With live performances still facing enormous challenges thanks to COVID, many festivals are looking to stream their artists’ work. Eventotron has put in place a number of new features to help festivals collect the relevant information from their artists and pass it on to their box offices, websites and apps.
Please note Eventotron is not a streaming platform in itself; we are helping you collect the relevant links or embed codes you will need to present online work to your audiences.
There are three types of performance we’re helping support:
For Example: Facebook Live, Zoom
This is a live performance that is being streamed as it happens to a (paid or free) audience watching from home. The performer might be streaming from home, in an empty theatre or from some other location. Each performance of a streaming events will have a defined start time.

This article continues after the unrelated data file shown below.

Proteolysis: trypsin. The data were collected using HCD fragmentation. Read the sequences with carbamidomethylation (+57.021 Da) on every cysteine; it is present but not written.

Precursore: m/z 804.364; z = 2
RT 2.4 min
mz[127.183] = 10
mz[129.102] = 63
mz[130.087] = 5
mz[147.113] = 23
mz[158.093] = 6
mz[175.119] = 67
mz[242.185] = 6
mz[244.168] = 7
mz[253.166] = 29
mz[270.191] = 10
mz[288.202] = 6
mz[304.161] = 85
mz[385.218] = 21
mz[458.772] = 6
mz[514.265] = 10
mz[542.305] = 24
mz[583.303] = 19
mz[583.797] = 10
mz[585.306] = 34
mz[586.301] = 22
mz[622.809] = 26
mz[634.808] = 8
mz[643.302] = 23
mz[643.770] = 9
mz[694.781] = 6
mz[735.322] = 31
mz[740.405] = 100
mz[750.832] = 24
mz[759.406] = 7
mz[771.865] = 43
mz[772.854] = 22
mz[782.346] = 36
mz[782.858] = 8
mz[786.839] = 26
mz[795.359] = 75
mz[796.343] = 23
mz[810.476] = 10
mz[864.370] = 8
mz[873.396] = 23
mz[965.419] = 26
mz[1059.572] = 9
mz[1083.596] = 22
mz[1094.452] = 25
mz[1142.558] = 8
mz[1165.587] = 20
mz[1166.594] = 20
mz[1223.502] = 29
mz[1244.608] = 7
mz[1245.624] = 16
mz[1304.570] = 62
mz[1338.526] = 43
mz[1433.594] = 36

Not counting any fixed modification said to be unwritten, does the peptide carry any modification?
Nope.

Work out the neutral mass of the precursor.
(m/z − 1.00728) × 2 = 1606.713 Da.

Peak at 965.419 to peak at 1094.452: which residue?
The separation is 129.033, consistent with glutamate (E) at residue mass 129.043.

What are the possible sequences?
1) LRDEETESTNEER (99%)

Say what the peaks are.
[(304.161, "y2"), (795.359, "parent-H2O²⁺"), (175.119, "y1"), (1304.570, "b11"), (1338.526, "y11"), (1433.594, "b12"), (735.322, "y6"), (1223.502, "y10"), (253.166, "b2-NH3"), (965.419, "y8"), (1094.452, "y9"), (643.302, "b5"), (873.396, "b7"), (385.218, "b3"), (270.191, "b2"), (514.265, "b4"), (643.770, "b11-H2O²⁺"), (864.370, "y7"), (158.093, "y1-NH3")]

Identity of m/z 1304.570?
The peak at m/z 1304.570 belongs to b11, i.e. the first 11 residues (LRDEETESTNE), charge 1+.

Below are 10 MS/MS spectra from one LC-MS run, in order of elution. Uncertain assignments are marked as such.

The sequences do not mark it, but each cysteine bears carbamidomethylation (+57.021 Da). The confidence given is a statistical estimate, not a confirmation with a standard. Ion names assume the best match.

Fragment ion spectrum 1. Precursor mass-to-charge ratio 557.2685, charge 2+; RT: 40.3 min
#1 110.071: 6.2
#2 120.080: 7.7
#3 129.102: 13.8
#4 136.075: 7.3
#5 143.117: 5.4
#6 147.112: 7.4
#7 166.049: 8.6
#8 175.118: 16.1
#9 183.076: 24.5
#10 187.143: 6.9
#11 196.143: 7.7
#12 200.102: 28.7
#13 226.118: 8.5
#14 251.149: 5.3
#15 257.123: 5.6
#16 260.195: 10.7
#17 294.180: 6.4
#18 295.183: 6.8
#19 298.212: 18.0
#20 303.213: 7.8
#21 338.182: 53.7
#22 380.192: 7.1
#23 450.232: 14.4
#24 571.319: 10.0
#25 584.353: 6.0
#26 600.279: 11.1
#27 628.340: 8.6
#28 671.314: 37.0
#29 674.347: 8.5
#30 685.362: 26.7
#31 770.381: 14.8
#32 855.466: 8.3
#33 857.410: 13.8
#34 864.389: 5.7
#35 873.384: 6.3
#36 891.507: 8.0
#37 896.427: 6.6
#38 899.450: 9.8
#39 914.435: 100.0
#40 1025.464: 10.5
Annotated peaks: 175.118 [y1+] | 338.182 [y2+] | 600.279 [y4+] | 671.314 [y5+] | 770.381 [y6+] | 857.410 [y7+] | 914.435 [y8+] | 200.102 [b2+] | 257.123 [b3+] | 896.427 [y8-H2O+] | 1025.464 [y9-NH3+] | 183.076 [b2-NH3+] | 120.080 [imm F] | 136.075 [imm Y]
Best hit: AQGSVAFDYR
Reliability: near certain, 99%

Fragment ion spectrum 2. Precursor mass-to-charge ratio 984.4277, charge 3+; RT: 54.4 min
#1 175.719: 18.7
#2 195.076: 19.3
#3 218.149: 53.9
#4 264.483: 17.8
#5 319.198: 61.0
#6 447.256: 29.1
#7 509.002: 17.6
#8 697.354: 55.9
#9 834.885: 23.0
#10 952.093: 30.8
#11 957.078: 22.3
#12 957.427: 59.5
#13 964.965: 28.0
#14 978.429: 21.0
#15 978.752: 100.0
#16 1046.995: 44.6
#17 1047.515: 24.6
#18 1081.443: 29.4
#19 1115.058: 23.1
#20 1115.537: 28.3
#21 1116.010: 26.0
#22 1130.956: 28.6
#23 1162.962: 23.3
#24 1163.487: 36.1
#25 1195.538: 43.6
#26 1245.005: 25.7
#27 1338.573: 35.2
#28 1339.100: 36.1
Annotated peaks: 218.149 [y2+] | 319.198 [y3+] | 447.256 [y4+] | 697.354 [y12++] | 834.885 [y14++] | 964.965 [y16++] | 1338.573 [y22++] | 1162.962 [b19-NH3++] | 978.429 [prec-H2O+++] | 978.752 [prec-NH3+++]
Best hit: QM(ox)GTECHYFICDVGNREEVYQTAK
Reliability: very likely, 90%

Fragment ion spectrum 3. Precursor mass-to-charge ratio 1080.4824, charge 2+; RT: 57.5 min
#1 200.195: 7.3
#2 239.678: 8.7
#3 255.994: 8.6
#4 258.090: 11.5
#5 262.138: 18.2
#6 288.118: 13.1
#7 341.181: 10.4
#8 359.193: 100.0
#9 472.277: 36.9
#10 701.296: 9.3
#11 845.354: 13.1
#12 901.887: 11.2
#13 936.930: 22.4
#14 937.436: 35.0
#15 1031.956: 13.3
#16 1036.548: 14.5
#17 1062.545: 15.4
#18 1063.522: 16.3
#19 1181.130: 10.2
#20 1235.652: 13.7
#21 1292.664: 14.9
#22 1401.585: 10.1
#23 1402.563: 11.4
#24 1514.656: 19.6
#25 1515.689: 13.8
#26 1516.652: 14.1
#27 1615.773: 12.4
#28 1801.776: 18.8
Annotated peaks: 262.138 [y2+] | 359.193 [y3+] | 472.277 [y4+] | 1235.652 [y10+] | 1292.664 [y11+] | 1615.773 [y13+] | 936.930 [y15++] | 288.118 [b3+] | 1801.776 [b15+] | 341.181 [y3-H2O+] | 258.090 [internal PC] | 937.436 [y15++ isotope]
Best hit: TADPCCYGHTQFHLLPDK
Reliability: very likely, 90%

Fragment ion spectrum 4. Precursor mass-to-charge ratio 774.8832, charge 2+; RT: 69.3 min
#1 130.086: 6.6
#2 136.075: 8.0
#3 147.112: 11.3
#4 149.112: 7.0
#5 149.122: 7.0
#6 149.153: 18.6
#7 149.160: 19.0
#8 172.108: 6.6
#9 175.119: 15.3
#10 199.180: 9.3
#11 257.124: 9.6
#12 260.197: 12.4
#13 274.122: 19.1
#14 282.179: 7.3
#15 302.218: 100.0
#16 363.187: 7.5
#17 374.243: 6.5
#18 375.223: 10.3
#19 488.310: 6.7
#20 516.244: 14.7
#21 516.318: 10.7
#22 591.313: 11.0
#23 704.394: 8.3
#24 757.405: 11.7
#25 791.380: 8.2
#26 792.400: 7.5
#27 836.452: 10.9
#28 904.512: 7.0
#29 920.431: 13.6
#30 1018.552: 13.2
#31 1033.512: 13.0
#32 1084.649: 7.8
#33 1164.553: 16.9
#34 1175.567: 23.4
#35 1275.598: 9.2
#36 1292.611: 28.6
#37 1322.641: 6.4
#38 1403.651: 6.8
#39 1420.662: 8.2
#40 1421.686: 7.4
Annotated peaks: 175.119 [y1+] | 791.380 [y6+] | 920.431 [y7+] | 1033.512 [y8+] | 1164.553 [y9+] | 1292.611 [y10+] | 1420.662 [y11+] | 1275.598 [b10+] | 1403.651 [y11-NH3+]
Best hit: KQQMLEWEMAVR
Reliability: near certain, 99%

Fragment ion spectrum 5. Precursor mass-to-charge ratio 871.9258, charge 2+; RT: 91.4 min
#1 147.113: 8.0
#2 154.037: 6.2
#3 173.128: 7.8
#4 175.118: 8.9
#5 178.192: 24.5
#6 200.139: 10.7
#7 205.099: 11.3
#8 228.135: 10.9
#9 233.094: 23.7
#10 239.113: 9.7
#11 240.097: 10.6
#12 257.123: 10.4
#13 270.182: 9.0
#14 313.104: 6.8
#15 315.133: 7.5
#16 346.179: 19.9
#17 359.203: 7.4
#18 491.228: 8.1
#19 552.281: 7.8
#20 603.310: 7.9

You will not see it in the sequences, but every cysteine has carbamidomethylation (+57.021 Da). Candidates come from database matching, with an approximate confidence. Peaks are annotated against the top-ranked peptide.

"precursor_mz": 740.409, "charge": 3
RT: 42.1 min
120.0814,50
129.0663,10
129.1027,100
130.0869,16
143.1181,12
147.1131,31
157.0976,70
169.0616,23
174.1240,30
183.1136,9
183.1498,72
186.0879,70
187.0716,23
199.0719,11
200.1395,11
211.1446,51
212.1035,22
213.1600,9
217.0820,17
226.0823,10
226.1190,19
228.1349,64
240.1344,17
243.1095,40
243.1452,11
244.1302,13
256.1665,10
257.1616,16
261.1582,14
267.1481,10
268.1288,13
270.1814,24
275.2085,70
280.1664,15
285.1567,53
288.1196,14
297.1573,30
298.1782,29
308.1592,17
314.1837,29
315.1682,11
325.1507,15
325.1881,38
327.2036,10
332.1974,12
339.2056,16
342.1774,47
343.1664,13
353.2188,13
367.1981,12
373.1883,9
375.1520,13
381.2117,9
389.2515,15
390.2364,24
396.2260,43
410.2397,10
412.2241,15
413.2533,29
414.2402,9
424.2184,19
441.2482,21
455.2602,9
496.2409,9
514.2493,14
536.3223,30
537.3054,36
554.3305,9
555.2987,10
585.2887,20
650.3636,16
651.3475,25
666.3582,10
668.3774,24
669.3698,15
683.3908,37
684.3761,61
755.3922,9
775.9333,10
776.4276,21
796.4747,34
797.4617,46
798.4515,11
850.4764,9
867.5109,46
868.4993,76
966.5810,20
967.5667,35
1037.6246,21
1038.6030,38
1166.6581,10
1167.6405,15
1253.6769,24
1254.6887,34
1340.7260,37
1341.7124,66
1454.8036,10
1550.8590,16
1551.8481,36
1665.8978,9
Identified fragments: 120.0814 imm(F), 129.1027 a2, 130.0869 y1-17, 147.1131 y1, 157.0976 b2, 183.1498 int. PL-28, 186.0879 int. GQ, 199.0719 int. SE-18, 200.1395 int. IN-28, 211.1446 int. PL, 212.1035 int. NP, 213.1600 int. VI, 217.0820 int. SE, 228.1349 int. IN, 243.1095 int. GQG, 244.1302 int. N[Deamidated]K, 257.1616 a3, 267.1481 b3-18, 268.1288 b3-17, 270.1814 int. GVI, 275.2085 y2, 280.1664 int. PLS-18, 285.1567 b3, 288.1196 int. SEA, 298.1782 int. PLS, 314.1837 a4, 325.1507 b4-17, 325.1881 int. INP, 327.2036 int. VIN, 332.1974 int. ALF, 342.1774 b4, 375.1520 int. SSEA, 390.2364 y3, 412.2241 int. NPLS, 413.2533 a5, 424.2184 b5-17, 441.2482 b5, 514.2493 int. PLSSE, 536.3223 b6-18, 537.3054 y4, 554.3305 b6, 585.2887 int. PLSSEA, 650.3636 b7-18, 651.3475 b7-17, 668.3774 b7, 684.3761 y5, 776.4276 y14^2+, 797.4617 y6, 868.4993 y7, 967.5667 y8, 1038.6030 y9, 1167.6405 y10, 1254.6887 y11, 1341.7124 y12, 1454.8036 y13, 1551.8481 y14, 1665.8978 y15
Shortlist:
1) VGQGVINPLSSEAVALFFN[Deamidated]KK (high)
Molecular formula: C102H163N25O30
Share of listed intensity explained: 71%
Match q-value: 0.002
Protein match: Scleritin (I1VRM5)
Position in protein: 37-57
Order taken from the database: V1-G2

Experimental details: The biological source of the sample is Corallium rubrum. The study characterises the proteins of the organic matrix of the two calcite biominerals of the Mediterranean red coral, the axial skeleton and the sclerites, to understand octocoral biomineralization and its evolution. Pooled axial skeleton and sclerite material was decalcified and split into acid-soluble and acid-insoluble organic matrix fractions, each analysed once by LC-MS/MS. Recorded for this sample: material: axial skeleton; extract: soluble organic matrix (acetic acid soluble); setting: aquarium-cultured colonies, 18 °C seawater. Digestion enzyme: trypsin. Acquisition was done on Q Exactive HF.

Archive / Pre-recorded Events
For Example: YouTube, Vimeo
This is a recording of a performance that has already taken place and is hosted online. Such performances can be free to view or ticketed and will usually be available to view at any time between two dates and will not have a defined start time. Artists registering archived events will be invited to specify the date range during which it should be available (by default this is the start and end dates of your festival) rather than set up a number of performance start times.
Performances with an audience in the room and online streaming
We’re seeing a number of venues offering the ability to stream from their stages. This is particularly helpful if live performances are permitted in a particular district but social distancing necessitates smaller, economically unviable audience numbers.
All events must be linked to a ‘venue’ in Eventotron, even if an audience is not expected to turn up at a physical location. This allows for the setting of dates, times and prices and aligns with how most box office systems and websites will expect to receive and display event information. We understand, though, that this is not necessarily intuitive from the point of view of an artist registering their online event – we’ve got a few tips to help with this later on.